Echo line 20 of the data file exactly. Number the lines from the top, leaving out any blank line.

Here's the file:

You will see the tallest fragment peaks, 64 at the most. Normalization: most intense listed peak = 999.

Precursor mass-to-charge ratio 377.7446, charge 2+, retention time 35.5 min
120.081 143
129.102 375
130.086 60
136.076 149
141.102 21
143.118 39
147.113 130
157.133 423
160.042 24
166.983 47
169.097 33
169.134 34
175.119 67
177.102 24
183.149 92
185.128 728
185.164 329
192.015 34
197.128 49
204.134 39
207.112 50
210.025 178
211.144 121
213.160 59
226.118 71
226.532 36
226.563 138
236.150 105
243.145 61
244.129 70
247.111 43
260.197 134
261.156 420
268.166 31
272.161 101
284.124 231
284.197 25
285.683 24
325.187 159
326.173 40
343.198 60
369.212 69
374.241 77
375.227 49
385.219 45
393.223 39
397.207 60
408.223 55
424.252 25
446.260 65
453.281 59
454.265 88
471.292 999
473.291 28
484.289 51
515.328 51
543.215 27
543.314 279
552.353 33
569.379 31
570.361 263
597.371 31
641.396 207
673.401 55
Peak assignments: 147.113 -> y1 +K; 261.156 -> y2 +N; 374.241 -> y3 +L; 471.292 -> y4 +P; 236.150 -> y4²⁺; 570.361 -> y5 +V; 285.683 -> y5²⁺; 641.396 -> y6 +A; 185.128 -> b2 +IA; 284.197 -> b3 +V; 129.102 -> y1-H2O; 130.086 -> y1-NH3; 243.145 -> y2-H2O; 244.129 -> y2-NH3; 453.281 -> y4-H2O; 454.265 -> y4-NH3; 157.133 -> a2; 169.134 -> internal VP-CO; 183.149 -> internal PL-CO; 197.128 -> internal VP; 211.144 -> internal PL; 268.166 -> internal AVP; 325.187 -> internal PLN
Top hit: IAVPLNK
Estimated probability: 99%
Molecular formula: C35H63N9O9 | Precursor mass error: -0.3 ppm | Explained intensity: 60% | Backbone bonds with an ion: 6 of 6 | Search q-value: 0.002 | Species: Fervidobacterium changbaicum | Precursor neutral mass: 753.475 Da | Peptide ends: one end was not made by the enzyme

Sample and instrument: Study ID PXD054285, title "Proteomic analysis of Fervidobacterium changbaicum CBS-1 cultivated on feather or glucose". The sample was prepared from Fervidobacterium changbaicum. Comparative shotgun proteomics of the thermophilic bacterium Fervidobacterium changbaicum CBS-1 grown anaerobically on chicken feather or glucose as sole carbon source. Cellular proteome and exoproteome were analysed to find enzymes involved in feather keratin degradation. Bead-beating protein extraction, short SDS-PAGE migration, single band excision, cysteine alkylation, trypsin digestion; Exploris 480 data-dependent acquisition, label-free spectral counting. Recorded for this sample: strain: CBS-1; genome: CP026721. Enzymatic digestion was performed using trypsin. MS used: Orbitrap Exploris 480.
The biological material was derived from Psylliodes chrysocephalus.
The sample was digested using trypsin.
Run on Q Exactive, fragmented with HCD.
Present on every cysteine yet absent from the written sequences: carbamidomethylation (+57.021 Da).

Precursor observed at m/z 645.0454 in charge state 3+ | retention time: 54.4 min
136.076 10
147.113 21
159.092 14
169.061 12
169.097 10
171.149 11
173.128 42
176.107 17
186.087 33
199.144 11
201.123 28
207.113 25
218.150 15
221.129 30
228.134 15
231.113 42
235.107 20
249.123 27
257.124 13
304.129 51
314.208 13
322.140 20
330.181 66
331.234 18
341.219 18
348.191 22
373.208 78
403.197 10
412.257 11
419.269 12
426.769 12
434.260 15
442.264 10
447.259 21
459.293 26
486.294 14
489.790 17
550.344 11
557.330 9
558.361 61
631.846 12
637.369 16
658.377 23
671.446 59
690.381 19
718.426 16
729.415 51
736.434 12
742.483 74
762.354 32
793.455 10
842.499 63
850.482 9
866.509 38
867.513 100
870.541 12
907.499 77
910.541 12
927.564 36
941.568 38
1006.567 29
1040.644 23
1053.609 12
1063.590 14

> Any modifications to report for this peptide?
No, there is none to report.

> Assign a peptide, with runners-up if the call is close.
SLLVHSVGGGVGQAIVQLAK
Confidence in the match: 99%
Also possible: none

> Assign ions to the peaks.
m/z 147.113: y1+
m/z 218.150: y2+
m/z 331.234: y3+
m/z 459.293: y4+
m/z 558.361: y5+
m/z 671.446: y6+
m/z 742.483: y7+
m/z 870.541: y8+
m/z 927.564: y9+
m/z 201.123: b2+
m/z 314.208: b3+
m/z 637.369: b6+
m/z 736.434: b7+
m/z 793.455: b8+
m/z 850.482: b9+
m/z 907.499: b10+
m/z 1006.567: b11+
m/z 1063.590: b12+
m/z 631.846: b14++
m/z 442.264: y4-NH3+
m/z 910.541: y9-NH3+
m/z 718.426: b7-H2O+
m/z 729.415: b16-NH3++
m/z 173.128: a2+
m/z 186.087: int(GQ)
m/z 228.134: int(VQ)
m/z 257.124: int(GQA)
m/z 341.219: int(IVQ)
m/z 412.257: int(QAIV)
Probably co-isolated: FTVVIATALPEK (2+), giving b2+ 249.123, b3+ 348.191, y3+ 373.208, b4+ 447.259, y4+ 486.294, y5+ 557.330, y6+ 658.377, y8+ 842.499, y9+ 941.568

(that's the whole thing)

192.015 34